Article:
There are also so many damn effects in FL Studio, and it breaks them down nicely into categories when you go to load them in. You’ve got like 5 different distortions, multiple EQs and other random FX. Go nuts.
With endless routing options, effects, and sounds, you might be thinking ‘I’ve made my decision now!’ But slow down. Sometimes, less is more.
Simple, Streamlined and Able(ton)
|Intro||Basic productions and looping, live performance|
|Standard||Full production and live performance capability|
|Suite||Full production capability with extra instruments and sounds|
Excuse the awful pun, but Live is a solid option if you get overwhelmed with options.
Yes, there aren’t 100 ways to do the same thing, but what’s there is quality, not fussy with sugary interfaces and just works.
On the left, you’ll find the browser, like in FL. It’s resizable, but only to a certain degree, and it stays there. Everything is broken down into clear sections, unlike the FL Studio long-rainbow madness.
The detail view is where the plugins and effects, audio and MIDI editor can be switched between. Unfortunately, you can’t have multiple at the same time, but if you like focusing on one thing at a time, it’s great.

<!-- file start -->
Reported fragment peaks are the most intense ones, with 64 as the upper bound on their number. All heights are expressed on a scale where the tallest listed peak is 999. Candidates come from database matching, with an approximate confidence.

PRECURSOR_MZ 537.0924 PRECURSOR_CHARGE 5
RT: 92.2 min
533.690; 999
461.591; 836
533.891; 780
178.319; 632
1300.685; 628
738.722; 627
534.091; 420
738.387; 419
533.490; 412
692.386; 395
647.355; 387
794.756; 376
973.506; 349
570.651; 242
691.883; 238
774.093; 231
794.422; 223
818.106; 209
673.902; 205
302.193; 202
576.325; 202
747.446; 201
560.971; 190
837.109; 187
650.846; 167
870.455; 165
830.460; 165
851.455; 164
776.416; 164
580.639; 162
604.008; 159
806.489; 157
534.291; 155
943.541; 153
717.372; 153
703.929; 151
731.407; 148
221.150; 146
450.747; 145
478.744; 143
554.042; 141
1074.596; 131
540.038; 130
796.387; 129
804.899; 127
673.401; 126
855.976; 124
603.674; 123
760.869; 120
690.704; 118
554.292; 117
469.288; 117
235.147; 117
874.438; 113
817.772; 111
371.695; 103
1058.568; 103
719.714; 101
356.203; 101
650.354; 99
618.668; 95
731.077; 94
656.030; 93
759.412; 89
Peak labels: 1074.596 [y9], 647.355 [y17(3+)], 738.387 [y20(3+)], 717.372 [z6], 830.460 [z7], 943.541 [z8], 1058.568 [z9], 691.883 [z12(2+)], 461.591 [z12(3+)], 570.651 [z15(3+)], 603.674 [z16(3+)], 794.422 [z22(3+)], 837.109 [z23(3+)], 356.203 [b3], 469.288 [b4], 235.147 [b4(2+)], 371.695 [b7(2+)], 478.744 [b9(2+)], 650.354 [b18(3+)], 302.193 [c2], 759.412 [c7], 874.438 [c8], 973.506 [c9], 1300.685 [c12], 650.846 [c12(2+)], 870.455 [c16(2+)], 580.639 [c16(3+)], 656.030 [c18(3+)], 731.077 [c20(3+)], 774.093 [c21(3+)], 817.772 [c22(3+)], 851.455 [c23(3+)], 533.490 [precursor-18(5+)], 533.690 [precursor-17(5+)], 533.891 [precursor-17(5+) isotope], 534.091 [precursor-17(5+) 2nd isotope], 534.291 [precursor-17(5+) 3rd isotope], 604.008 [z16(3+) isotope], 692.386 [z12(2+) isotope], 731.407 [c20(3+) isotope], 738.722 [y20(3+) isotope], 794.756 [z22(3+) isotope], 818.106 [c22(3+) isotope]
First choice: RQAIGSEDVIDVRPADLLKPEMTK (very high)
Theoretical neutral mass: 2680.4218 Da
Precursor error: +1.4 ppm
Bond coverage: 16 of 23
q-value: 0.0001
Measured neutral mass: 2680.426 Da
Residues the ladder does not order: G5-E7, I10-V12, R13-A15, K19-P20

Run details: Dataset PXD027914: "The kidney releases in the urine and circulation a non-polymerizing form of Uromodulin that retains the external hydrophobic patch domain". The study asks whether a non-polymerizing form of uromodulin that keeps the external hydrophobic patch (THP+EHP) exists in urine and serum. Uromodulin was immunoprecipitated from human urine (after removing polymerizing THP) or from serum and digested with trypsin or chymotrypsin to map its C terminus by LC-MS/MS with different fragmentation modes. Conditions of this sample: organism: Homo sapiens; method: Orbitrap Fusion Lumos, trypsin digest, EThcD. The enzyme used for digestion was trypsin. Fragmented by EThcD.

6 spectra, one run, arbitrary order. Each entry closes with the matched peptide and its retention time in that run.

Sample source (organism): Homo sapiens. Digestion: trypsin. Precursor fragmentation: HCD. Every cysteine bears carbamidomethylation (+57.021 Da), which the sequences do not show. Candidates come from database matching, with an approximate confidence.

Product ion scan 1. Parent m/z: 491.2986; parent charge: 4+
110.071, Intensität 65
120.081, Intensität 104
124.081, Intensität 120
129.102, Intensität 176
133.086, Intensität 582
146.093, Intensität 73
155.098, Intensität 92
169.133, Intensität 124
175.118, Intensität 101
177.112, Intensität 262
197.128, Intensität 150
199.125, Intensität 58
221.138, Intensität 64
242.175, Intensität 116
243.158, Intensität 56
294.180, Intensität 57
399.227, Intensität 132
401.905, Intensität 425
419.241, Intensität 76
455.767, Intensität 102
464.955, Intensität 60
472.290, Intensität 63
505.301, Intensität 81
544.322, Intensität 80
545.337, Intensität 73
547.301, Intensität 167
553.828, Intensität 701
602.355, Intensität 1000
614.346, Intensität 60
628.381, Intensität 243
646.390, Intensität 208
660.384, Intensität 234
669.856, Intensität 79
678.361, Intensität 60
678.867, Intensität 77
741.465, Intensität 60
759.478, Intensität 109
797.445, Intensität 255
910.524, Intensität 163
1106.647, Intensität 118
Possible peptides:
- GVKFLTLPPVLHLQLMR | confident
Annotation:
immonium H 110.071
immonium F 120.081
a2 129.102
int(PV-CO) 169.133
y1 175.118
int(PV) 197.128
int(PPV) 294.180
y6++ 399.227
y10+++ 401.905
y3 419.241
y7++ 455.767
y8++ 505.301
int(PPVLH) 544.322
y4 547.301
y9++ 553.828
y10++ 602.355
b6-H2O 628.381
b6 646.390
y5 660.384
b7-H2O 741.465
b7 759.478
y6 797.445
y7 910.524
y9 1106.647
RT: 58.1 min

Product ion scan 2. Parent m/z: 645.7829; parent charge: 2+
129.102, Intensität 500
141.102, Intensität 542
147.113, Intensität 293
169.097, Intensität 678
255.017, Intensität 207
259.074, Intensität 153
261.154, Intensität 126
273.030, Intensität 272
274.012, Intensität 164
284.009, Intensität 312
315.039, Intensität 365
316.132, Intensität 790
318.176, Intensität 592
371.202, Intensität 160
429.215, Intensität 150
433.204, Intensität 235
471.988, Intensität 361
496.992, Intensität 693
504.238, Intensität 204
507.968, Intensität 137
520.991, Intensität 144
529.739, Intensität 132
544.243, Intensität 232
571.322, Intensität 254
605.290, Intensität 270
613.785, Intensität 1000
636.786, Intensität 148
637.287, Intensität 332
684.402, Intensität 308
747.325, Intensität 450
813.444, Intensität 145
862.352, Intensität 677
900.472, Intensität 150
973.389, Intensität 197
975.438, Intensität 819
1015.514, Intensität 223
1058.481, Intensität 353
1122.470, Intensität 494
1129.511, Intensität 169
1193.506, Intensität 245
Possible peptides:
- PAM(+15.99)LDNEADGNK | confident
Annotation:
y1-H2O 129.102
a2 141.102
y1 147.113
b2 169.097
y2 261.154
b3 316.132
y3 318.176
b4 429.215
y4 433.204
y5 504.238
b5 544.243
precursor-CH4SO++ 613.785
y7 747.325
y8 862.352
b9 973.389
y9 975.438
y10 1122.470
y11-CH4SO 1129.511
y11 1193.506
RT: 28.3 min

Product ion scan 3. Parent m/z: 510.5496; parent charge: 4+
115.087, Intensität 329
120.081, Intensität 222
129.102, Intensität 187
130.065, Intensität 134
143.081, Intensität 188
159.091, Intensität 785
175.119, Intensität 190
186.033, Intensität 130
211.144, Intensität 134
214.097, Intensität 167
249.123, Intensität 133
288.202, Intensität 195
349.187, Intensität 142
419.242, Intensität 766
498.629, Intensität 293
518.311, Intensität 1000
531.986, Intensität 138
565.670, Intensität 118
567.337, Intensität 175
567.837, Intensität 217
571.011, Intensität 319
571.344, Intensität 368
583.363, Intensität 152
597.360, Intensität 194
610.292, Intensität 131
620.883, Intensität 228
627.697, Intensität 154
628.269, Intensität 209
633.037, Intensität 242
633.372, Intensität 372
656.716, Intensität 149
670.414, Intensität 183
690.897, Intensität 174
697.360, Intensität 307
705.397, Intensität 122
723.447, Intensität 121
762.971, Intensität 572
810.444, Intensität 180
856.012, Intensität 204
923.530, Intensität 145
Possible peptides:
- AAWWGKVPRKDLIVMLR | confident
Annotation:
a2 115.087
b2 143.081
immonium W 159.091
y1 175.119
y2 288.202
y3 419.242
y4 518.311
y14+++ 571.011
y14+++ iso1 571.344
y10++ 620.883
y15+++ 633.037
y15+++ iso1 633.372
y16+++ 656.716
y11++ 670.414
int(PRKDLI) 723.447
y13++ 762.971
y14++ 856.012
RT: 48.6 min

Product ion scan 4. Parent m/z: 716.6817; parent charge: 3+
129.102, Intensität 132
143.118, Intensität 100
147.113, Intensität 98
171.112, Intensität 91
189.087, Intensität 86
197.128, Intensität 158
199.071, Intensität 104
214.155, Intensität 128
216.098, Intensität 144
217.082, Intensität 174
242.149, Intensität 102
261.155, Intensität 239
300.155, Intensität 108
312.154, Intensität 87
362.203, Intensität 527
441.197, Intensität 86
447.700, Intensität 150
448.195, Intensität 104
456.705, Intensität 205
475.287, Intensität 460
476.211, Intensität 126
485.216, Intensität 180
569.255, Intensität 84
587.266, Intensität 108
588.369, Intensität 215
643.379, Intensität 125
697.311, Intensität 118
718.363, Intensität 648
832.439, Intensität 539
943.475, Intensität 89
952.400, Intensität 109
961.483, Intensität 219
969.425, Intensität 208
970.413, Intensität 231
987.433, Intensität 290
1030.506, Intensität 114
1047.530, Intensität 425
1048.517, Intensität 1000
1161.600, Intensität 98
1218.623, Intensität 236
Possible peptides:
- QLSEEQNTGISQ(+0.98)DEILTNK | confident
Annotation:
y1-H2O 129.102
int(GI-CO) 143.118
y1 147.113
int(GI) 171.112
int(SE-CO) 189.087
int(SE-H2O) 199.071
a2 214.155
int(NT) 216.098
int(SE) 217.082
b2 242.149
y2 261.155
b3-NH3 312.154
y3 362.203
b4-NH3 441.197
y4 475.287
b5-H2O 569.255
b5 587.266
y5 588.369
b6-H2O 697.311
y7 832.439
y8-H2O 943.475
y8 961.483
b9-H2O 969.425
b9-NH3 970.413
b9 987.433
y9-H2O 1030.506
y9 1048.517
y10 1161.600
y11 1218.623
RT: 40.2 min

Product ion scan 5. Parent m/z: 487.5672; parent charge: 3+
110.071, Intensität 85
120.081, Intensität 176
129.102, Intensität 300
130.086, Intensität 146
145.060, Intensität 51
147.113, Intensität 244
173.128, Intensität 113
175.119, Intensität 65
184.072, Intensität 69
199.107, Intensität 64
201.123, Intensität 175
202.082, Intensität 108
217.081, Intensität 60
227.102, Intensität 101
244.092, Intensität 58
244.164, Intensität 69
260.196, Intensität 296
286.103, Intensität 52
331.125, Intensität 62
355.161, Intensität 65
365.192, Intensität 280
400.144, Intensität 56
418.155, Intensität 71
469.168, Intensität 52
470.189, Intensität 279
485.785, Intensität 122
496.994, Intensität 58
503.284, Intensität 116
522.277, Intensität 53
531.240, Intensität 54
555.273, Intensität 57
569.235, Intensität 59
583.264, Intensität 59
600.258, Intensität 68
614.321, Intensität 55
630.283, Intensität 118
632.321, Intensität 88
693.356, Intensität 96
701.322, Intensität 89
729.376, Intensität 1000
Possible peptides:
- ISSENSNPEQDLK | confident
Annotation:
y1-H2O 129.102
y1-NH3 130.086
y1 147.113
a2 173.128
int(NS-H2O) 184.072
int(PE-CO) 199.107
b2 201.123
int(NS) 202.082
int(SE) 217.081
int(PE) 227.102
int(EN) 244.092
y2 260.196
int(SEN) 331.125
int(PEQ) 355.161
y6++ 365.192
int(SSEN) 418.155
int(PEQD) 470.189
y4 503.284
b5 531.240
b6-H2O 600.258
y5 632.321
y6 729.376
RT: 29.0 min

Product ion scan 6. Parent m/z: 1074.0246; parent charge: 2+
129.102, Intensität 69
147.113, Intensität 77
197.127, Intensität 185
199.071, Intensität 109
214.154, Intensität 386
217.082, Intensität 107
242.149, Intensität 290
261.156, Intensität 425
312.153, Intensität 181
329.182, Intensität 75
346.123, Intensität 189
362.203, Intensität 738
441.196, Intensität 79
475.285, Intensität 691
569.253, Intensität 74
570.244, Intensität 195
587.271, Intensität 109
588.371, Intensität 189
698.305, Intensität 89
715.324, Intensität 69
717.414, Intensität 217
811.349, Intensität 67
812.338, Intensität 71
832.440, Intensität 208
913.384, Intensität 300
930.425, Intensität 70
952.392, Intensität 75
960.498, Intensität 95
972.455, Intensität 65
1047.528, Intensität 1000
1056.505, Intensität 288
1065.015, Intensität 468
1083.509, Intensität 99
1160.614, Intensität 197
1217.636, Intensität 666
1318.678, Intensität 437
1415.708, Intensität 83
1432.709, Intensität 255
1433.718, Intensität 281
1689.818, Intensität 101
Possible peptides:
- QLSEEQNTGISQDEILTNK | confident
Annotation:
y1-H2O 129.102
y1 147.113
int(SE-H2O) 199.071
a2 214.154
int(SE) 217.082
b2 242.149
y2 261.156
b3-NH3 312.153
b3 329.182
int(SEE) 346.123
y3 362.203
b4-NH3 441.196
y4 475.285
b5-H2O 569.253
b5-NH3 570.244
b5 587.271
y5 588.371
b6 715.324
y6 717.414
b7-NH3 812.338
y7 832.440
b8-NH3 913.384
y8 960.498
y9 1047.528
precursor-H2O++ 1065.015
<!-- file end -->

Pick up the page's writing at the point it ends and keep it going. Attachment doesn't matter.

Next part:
And if you need things bigger or smaller, there is always zoom in the Look/Feel preferences.
In the plugins/devices department, you get an array of very-capable synths like Operator, Analog and the newer Wavetable (a very legit Serum competitor).
While they are confined to the native interface, Wavetable has quite a nice interface with expandable windows, and for some, the native interface makes the sound design process quite fluid.
Additionally, the Audio Effects in Ableton are really damn good, with some great analogue-inspired devices like Echo, Glue Compressor and Amp.
Although FL wins at quantity, if you want more curated devices, Ableton takes the cake.
It still also has great features, which you can check out in our video below:
Lastly, one thing that Live can do very well that FL can’t do to save its life is live performance.
The session view is an amazing tool for live jamming, musical performance and even DJing.